Old movies always showed abandoned buildings as virtual deathtraps, rotten and collapsing, debris strewn everywhere. This old coffee joint wasn’t living up to the image, he thought. It was nothing more than dusty. Linoleum stairs climbed their way upward, and if they creaked once or twice, it was possible they had in the years before catastrophe as well.
He’d seen other buildings that did more to live up to the image, to be sure. Open windows, holes in a roof, a missing door; if a place had any way at all for the elements to intrude, they intruded with fierce destructive purpose. There were many buildings in such states now, but there were plenty that had been left relatively good shape, and some of those had escaped further damage for now. The elements would still win, but it would take a lot longer.
Another flight of steps awaited him at the third floor, along with a sign proclaiming roof access. The door awaiting him led outside to the promised roof, from which he could see a good stretch of road in all directions.
The lone zombie had made it mostly through the intersection. A living person would’ve been some distance away by now; it was slowed even more than most zombies by what looked like a broken ankle. He moved from corner to corner of the building, checking up and down each street, moving quietly; there was nothing else in sight. He did see what looked like a rooftop path in roughly the direction he’d been moving in though, and it would carry him away from the zombie limping his way along the other route. It wouldn’t last for long, but he’d feel far less exposed than he would down on the street. He’d be forced to head back down soon enough, but there was no reason not to take advantage of the height and sight lines while he could.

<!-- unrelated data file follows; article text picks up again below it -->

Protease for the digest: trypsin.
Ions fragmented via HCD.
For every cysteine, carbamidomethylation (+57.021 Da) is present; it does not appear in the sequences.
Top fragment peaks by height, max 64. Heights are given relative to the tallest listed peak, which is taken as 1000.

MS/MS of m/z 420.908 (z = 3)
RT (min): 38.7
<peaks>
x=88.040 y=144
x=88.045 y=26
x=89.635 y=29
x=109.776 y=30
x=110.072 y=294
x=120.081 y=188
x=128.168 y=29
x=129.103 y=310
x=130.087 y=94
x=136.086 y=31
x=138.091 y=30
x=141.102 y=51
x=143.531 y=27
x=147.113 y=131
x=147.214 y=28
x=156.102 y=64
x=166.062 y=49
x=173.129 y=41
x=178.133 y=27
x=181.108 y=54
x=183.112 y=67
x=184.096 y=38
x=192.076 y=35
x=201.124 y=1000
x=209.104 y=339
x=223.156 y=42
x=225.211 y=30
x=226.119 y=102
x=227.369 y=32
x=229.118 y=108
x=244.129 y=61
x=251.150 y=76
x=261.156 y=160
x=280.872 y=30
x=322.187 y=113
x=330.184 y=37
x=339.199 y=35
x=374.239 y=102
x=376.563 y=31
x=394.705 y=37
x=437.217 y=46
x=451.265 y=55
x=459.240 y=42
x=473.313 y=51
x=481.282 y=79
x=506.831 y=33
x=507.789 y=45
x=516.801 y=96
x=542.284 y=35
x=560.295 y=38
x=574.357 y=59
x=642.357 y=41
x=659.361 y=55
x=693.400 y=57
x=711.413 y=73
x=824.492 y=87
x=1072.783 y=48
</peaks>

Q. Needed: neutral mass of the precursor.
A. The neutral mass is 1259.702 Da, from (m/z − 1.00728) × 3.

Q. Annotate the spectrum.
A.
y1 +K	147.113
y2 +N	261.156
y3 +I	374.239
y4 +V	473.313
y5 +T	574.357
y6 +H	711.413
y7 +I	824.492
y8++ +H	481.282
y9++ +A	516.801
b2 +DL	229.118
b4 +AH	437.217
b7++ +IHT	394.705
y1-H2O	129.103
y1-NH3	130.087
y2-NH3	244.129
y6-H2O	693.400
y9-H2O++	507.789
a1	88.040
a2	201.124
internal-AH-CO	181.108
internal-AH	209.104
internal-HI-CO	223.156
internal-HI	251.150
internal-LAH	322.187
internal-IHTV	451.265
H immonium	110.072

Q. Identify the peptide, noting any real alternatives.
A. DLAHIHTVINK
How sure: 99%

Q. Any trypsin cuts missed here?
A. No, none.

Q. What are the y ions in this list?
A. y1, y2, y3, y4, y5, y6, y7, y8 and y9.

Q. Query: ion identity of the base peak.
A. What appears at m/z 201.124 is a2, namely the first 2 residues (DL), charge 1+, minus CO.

There was no gap between the building he was on and the next, so he simply climbed over a low wall and was on his way. It was the same for several more buildings, then he found himself scaling a drain pipe as he came to a building that was one storey higher than the others.
This building had not fared as well as the coffee shop had. A large hole in the roof showed plenty of ruin within; he tread carefully, not just to avoid falling in but to avoid making noise. He was safe enough while he was up on the roofs, but if there were zombies within the buildings he passed over and they became aware of him, their frustrated moans could summon others. The streets could become unpassable awfully fast.
He saw no movement within, and had to climb up to the roof of the next building as well. He leaned out over the street and looked onward; taller buildings were becoming the norm. He’d covered most of the block though and could still see a lot further down.
The road ran generally downhill toward the lake. He had about another 3 blocks ahead of him before a T intersection cut off the visibility he’d gained, and over those 3 blocks he couldn’t see a single zombie. “It’s about time SOMETHING went right,” he muttered.